Furthermore, be mindful of how well equipped your team is to deal with important issues. Occasionally, urgent issues arise when a team member is lacking in authority and/or initiative. Sometimes it can just be a case of intellectual laziness. However, alternative (and preventable) circumstances are also common – such as a lack of clear visibility around the constraints, business objectives and fundamentals of the service provider relationship, which makes it difficult for others to make decisions and escalate matters according to their own judgement.
It may be highly productive to reassess your systems with the above in mind.
Dealing with Urgent Issues
If you effectively manage important items, the number of urgent issues will reduce dramatically (which in turn will free you up to dedicate more time to future important issues).
However, there will always be issues that are difficult (or impossible) to foresee. Issues that are essentially unavoidable. When you are presented with an urgent issue, the first thing you must do is take a step back and ask yourself the following question – can someone else resolve this issue on my behalf? If the background of the relationship has been appropriately documented (ideally in diagram form), you should be able to delegate urgent issues without extensive briefing. If there isn’t appropriate documentation, you should probably consider why that is the case.
However, there will always be urgent issues that demand your attention specifically. The key is to force yourself to pre-plan for the inevitable. The proverbial will hit the fan – so make sure you are prepared. Once you start to put this process in place, you will find that less fires get started, and more time becomes available to pre-plan and strategise with your provider to innovate, reduce costs, improve performance delivery. Your provider will even be able to increase their margins, despite reducing your delivery costs.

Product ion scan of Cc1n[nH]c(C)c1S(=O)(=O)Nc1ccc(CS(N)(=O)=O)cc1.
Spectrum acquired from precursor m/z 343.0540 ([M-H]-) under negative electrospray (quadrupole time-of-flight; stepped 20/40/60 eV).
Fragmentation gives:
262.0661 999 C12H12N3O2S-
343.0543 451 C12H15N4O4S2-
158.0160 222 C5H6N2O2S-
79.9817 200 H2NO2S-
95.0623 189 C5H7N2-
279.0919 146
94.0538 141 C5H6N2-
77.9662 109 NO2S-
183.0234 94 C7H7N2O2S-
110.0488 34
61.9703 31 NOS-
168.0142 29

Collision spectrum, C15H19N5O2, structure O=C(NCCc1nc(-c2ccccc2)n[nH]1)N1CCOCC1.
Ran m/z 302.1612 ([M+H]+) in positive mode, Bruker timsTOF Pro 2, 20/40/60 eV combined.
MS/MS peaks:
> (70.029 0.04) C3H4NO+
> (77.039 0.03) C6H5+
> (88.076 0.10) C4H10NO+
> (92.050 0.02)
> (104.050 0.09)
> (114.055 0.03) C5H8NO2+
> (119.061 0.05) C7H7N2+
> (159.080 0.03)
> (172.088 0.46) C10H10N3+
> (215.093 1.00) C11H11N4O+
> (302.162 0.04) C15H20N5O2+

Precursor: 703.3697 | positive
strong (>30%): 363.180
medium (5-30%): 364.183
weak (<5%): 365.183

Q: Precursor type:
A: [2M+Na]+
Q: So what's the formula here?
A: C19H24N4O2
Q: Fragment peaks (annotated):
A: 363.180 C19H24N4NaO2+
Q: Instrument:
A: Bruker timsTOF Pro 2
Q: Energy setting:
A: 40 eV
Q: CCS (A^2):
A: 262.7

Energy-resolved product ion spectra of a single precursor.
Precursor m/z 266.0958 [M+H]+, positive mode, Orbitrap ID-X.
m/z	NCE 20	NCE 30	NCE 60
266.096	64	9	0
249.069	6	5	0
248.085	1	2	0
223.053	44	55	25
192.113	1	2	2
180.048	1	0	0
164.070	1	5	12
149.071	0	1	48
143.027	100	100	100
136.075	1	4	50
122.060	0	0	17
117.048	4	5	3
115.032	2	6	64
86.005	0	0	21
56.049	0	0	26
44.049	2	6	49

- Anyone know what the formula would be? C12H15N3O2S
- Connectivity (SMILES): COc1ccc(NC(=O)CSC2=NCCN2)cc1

Remember this – every urgent issue is an opportunity to learn and improve your processes for the future. Whenever you find yourself firefighting, ask yourself what you could have potentially foreseen, and how you can handle matters better if a similar situation arises in the future. Then plan for it to happen.
What About Non-Urgent, Non-Important Issues?
Should we even be discussing these? They are a distraction and should be avoided.
Here’s the bottom line – if these issues don’t contribute to the prioritised business outcomes you have set, just say “no” (if you can), or delegate them.
If you do get sucked in, try to ensure that in the future, you are not the “go-to” person for such matters. Learn to say “no” more often, and make it clear that your time is better spent on achieving the organisation’s goals than by dealing with unimportant minutiae.
How to Be More Effective
In this article we have explored how you can better handle important and urgent issues and work towards a more efficient workflow in the future. What we haven‘t touched upon is prioritisation of the aforementioned issues.
There will always be important and urgent issues to deal with. Handling them in a properly prioritised order is ideal, but easier said than done. Next week, we will be exploring an extremely useful tool that we use ourselves for recovering major service provider relationships.